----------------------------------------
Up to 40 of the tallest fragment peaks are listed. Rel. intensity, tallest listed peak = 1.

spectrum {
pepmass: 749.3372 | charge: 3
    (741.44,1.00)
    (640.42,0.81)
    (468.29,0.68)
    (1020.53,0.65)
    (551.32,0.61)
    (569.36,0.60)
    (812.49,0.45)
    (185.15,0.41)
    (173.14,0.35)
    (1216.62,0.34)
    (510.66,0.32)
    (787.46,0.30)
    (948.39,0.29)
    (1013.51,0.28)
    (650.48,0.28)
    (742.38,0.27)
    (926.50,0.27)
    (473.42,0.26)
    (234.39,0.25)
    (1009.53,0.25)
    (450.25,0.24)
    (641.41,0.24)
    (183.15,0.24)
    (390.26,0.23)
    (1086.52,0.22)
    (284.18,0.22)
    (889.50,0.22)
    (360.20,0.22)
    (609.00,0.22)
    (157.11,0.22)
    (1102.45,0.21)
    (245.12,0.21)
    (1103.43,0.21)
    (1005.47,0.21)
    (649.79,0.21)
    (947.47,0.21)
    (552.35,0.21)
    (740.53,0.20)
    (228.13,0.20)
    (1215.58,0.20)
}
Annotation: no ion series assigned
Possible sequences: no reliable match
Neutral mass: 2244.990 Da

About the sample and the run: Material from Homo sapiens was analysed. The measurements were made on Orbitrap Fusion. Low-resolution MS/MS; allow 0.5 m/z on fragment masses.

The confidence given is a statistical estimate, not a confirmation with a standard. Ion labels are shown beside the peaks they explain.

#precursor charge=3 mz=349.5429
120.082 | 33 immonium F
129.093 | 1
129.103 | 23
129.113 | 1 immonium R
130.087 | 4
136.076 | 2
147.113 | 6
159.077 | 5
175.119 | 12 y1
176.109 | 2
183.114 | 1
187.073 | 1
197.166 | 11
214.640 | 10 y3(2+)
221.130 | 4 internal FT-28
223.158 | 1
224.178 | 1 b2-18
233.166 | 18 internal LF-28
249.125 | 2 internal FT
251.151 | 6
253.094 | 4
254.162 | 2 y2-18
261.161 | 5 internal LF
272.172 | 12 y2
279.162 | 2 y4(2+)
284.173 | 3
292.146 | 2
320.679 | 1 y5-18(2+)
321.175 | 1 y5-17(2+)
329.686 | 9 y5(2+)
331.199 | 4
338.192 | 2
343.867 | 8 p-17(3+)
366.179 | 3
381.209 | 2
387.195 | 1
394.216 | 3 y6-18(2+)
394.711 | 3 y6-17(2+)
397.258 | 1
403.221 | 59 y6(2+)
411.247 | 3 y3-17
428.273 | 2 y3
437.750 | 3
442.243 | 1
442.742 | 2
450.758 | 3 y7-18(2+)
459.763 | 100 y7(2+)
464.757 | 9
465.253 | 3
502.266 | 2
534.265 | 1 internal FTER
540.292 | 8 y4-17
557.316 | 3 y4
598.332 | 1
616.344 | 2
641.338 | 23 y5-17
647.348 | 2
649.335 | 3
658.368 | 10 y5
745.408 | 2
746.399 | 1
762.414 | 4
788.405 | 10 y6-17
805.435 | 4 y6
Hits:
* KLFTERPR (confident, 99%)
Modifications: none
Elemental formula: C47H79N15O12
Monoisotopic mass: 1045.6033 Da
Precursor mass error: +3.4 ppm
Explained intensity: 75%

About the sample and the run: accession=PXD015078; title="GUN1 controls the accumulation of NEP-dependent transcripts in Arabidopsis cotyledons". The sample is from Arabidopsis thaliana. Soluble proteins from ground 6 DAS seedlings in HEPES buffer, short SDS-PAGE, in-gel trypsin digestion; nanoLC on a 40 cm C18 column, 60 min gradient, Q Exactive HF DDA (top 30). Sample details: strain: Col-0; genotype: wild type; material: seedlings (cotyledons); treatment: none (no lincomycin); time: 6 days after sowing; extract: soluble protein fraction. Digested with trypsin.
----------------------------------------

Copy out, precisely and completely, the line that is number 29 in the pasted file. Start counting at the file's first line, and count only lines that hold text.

    (284.18,0.22)